We found that pharmacological or genetic inactivation of p110δ impairs BCR-mediated Ag presentation function, and this was associated with a defect in generation of polarized conjugates with cognate T cells (Al-Alwan et al., 2007). It remains to be determined whether PI3K-dependant signals impact intracellular Ag trafficking or generation of the MHCII peptide loading compartment; however we found no effect of PI3K inhibitors on generation of the MHCII–peptide complexes in a murine cell line. On the other hand, p110δ is clearly required for efficient B cell adhesion mediated by LFA1–ICAM and chemokine-induced cell spreading and migration (Durand et al., 2009). In contrast with p110δ inhibition, p110δ deletion was not found to impair BCR-mediated Ag presentation (Rolf et al., 2010). The reasons for this discrepancy are unclear, but may reflect compensatory mechanisms in the deletion model, or other differences in systems used (e.g., different BCR expression/affinity in transgenic versus non-transgenic systems). The SLAM family receptor CD150, known to have a selective role in B:T cell adhesion (Cannons et al., 2010), was shown to activate the PI3K pathway (Mikhalap et al., 2004), suggesting another possible PI3K-dependant adhesion mechanism. Together these studies suggest that PI3K signaling may primarily impact B:T conjugate formation at the level of cell migration and adhesion.

A few PI-binding proteins have been implicated in B cell migration, adhesion, and cell:cell conjugate formation (Figure 2), however the mechanisms remain incompletely understood. The Rac-GEF Vav, which has a PIP3-binding PH domain, is important in B cell spreading and contraction responses (Arana et al., 2008). We found that the Bam32/DAPP1 adaptor promotes efficient Rac activation and B cell spreading on integrin ligands (Al-Alwan et al., 2010). The activation of Rap GTPase, which is important for cytoskeletal rearrangements occurring in B cell adhesion, spreading, and migration responses (Lin et al., 2008), was found to be dependent on p110δ (Durand et al., 2009).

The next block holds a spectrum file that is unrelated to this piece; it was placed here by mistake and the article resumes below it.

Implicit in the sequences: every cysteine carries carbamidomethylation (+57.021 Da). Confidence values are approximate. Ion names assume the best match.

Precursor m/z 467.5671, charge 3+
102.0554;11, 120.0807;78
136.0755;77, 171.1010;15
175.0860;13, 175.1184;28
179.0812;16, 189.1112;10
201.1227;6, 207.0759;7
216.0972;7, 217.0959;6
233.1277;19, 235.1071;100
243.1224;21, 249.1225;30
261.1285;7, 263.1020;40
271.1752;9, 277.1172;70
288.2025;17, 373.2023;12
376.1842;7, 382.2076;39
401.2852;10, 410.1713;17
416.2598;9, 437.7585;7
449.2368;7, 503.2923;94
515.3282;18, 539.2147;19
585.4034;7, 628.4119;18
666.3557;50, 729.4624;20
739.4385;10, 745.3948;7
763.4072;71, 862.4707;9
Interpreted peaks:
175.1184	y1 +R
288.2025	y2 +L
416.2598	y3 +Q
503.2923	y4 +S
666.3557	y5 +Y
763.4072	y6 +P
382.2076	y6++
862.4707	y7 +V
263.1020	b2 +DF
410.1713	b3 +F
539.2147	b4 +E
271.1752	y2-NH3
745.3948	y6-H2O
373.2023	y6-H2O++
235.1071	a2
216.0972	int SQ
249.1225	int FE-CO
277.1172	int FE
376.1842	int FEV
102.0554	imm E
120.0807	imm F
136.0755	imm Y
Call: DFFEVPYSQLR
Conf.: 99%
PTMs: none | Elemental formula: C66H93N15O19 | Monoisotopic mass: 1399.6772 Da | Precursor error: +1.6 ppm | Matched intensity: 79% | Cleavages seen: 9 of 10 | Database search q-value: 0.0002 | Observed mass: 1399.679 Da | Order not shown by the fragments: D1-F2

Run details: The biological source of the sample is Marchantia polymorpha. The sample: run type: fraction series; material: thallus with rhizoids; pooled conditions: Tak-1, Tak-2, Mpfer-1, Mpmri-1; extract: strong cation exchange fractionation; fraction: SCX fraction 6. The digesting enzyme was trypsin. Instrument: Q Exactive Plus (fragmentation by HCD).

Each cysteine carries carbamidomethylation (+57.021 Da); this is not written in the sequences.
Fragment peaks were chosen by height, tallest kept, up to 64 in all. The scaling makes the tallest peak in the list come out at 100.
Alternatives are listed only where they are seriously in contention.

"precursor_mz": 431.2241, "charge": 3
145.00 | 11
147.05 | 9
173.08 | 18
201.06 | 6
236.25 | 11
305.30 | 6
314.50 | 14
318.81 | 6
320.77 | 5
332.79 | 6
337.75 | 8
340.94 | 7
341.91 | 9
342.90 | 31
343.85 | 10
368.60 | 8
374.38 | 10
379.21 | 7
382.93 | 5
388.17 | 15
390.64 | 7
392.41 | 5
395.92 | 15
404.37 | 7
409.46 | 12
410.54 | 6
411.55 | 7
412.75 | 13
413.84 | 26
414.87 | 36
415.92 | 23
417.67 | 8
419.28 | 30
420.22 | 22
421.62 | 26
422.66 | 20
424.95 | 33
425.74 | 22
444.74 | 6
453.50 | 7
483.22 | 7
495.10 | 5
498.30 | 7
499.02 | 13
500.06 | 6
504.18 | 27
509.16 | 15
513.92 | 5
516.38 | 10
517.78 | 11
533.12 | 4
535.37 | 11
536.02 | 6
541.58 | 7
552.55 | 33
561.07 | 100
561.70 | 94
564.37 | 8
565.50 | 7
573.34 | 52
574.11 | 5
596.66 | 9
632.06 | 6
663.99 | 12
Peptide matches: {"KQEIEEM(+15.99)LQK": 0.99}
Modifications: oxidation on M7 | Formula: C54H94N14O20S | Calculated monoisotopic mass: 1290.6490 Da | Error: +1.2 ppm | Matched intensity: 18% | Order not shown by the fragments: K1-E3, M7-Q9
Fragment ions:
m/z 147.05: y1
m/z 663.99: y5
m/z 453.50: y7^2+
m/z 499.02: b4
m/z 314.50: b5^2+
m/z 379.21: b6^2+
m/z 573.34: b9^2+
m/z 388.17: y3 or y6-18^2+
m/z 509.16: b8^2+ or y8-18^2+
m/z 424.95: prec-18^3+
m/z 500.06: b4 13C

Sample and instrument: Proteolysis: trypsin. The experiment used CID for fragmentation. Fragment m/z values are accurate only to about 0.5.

While the relative importance of PIP3 and PI(3,4)P2 in B cell Ag gathering and conjugate formation is not clear, SHIP appears to play both positive and negative roles. SHIP-deficient B cells show increased spreading responses and increased F-actin accumulation, presumably due to increased Btk recruitment, but impaired centripetal movement and growth of BCR clusters (Liu et al., 2011). This study suggests that while PIP3 drives Btk-dependent F-actin polymerization required for Ag-induced B cell spreading, conversion to PI(3,4)P2 by SHIP may then promote “gathering” of BCR–Ag microclusters into large aggregates for internalization. In other cell systems, SHIP has been found to promote certain cellular responses related to cytoskeletal dynamics (Nishio et al., 2007; Severin et al., 2007; Harris et al., 2011). For example, although knock-down of SHIP in primary human T cells resulted in increased total F-actin, it also paradoxically led to loss of actin-rich microvilli projections (Harris et al., 2011). Although incompletely understood, recruitment of PI(3,4)P2-specific effectors by SHIP such as TAPP2 (Dowler et al., 2000) and lamellipodin (Krause et al., 2004) may be central to these and other positive regulatory mechanisms.

Class Switch Recombination

We and others have found that PI3K regulates Ig class switch recombination (CSR), with either pharmaceutical blockade or genetic deficiencies in PI3K leading to markedly enhanced switch to IgG1 or IgE isotypes (Omori et al., 2006; Zhang et al., 2008). CSR, also known as isotype switching, is a specific DNA recombination mechanism that replaces the currently expressed immunoglobulin heavy chain constant region gene (CH) with one downstream CH gene. Switch (S) regions are highly repetitive sequences upstream of each CH gene which are regulated by sterile germline transcripts (GLTs). Specific GLTs are induced by cytokines and T cell-derived signals, such as IL-4Ra and CD40 (Stavnezer et al., 1988; Nambu et al., 2003). In addition, these signals induce the expression of the enzyme AID, which serves a critical catalytic function for CSR.